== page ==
Or what about your favourite songs? I do this often: I take some passages from songs I like and then try to reproduce them on my piano. This is called playing by ear and it’s another major topic in ear training.

Easily Starting to Play By Ear

So we’ve seen how ear training usually works, and maybe you didn’t even notice how we got into playing by ear with the fun exercise involving the glass! If you pick the right type of container which can produce clear pitches, you’re on the right track! Just experiment, there’s nothing to worry about; you won’t hurt yourself in any way, you’re just stimulating your ears and your body.


This is one easy way of getting into playing by ear. You just hear a single sound or produce one yourself, listen to it carefully, and you’re trying to repeat or imitate it. If you’re an instrument player and want to play by ear with the love of your life (I mean your musical instrument!) starting with single pitches is a good idea, as it’s quite specific and simple. Pitches that are too high or too low will be harder to hear and get, so it’s a good idea to start somewhere in the middle for more effective ear training sessions. Usually the territory around middle C is a good place to start.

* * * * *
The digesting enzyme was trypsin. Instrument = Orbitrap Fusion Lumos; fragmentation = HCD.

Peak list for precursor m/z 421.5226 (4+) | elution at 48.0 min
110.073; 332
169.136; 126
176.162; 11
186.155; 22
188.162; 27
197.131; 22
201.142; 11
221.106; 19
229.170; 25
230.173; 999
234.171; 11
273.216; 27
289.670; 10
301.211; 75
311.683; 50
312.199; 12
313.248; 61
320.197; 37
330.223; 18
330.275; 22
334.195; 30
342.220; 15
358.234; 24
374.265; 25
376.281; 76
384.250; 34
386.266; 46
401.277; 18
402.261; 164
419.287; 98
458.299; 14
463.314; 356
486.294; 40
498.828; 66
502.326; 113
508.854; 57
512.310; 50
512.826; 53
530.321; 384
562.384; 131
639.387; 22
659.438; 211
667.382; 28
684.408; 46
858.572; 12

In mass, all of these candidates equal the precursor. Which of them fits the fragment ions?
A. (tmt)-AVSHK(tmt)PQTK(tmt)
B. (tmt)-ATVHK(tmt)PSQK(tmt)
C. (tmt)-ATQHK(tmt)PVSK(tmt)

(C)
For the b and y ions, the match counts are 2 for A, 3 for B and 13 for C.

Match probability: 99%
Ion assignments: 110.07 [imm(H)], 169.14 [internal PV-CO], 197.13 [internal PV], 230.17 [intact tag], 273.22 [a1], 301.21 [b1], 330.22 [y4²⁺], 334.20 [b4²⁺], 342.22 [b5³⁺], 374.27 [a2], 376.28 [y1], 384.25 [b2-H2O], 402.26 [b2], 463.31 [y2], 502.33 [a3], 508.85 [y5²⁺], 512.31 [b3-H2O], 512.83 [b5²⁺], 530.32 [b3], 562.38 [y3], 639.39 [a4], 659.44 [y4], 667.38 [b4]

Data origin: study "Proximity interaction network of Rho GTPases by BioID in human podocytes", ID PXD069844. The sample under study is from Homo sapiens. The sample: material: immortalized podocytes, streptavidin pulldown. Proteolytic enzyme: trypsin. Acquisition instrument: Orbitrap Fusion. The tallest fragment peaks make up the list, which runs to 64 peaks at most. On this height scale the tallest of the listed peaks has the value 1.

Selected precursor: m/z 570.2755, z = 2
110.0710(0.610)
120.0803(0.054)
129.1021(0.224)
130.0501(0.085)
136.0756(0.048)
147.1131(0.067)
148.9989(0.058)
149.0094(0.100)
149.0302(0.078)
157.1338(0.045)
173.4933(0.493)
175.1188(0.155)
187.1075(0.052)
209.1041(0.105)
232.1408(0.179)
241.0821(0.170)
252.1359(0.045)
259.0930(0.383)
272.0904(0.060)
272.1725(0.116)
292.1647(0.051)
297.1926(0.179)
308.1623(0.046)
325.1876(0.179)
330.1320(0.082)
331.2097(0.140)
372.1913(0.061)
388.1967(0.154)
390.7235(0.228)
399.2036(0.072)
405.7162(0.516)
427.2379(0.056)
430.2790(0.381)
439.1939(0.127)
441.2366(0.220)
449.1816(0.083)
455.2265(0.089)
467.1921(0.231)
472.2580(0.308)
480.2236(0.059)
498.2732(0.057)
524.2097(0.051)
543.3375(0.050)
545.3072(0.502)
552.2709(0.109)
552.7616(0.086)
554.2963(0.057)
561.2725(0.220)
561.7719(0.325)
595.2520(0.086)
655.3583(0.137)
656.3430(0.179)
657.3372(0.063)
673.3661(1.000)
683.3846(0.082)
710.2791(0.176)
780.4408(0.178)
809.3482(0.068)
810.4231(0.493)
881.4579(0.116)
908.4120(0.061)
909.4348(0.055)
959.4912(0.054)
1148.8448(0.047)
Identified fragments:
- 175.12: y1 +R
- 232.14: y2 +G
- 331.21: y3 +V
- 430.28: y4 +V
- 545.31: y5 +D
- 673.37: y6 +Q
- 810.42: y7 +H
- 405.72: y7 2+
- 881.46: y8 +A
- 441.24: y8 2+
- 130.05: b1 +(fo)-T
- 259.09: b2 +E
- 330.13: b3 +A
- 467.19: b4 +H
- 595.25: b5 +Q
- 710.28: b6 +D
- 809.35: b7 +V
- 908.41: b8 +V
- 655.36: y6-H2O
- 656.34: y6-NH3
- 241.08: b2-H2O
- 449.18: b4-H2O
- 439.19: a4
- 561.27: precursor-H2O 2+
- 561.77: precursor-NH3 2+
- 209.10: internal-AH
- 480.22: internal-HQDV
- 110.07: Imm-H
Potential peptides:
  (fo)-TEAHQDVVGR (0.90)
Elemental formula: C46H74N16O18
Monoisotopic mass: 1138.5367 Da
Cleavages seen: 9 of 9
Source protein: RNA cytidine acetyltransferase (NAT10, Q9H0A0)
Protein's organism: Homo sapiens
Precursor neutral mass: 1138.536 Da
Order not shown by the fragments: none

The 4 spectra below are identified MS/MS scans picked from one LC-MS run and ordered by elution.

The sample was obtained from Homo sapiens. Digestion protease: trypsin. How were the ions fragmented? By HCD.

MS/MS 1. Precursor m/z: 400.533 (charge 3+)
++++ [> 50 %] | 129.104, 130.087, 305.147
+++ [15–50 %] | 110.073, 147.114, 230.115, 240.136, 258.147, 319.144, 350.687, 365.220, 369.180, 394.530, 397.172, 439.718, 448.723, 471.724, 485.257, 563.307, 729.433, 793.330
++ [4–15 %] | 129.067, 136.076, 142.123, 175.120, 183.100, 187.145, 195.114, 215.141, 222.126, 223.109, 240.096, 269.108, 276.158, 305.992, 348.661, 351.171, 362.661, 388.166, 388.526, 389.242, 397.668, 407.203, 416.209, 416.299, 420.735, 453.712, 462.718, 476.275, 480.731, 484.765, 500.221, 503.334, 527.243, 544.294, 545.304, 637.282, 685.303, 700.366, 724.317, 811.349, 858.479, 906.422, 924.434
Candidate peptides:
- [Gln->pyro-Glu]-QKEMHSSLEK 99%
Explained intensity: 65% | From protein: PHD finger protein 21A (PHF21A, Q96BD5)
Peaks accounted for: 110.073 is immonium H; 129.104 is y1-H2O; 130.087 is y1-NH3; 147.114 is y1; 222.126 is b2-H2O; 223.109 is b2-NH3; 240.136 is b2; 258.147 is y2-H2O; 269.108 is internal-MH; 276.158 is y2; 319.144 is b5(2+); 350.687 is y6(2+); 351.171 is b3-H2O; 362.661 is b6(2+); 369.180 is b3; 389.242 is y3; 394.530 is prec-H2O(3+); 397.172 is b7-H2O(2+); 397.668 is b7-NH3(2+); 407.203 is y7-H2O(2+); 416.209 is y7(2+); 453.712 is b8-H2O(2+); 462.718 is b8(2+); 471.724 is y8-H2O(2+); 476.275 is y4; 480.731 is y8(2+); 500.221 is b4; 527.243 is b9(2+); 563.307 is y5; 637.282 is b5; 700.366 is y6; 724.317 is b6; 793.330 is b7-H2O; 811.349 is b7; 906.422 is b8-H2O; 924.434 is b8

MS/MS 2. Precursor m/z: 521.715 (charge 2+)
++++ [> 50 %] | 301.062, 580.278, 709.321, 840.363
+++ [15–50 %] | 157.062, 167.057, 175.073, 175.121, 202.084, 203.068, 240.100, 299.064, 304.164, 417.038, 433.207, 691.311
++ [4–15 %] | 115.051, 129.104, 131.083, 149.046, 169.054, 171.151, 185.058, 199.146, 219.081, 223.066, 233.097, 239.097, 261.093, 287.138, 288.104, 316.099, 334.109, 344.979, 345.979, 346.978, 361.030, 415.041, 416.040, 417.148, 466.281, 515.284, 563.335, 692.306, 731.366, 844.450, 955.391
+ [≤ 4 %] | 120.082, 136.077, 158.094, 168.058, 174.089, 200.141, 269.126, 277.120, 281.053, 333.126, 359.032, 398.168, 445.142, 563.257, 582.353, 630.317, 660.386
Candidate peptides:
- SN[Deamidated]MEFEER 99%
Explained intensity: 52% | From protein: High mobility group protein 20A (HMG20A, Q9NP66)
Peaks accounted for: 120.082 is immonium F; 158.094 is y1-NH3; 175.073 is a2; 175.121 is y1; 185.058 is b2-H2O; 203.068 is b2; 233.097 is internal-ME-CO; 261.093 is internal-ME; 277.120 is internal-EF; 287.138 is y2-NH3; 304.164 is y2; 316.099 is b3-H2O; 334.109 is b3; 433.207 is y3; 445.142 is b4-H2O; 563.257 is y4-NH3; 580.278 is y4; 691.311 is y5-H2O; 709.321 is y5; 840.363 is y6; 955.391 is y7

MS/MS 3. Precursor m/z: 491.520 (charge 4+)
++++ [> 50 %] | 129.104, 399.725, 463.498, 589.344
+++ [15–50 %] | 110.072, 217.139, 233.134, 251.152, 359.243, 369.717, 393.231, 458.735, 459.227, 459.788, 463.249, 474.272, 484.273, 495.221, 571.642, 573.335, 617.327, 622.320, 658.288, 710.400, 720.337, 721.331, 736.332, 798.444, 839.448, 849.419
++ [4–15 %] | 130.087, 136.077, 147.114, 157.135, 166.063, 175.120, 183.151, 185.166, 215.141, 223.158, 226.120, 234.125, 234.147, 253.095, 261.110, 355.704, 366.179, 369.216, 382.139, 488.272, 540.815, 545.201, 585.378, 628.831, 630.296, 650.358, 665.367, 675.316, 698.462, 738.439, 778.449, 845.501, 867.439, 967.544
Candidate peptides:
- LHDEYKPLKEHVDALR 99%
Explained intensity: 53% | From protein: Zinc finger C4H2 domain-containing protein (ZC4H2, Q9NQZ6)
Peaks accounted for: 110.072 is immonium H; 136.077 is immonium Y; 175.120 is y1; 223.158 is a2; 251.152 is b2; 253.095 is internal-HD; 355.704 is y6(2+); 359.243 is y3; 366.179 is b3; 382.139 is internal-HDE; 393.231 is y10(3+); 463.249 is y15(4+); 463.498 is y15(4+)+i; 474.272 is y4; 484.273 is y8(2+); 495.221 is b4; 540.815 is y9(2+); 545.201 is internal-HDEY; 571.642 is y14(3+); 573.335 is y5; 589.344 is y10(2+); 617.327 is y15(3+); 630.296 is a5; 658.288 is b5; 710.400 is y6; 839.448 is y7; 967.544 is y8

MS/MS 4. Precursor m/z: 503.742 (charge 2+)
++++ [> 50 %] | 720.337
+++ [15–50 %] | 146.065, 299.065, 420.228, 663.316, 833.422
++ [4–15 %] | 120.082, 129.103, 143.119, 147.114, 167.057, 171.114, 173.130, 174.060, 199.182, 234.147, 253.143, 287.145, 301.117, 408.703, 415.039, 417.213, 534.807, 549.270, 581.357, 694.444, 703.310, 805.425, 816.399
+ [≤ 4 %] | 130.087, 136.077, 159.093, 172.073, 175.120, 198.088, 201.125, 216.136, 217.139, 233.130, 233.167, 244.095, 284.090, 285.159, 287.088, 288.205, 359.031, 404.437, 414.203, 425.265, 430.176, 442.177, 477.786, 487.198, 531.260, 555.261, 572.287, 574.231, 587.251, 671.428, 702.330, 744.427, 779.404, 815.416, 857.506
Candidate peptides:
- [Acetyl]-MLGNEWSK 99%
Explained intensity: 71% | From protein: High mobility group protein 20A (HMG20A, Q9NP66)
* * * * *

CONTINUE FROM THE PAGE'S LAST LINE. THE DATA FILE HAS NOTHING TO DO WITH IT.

Many musicians feel intimidated by the idea of playing by ear. If you start off by trying to play a song it is indeed too hard! But take this simple “one note” approach and you can easily begin playing by ear and see good results quickly. Then build up your skills to more advanced challenges.

Steps to Playing By Ear

To make things smoother, I’ll explain a bit further how you may start. And when I say start, I mean it. It’s a good idea to really put all your previous experience and ideas about playing by ear aside, and get into “child mode”. Curiosity is key during your ear training sessions!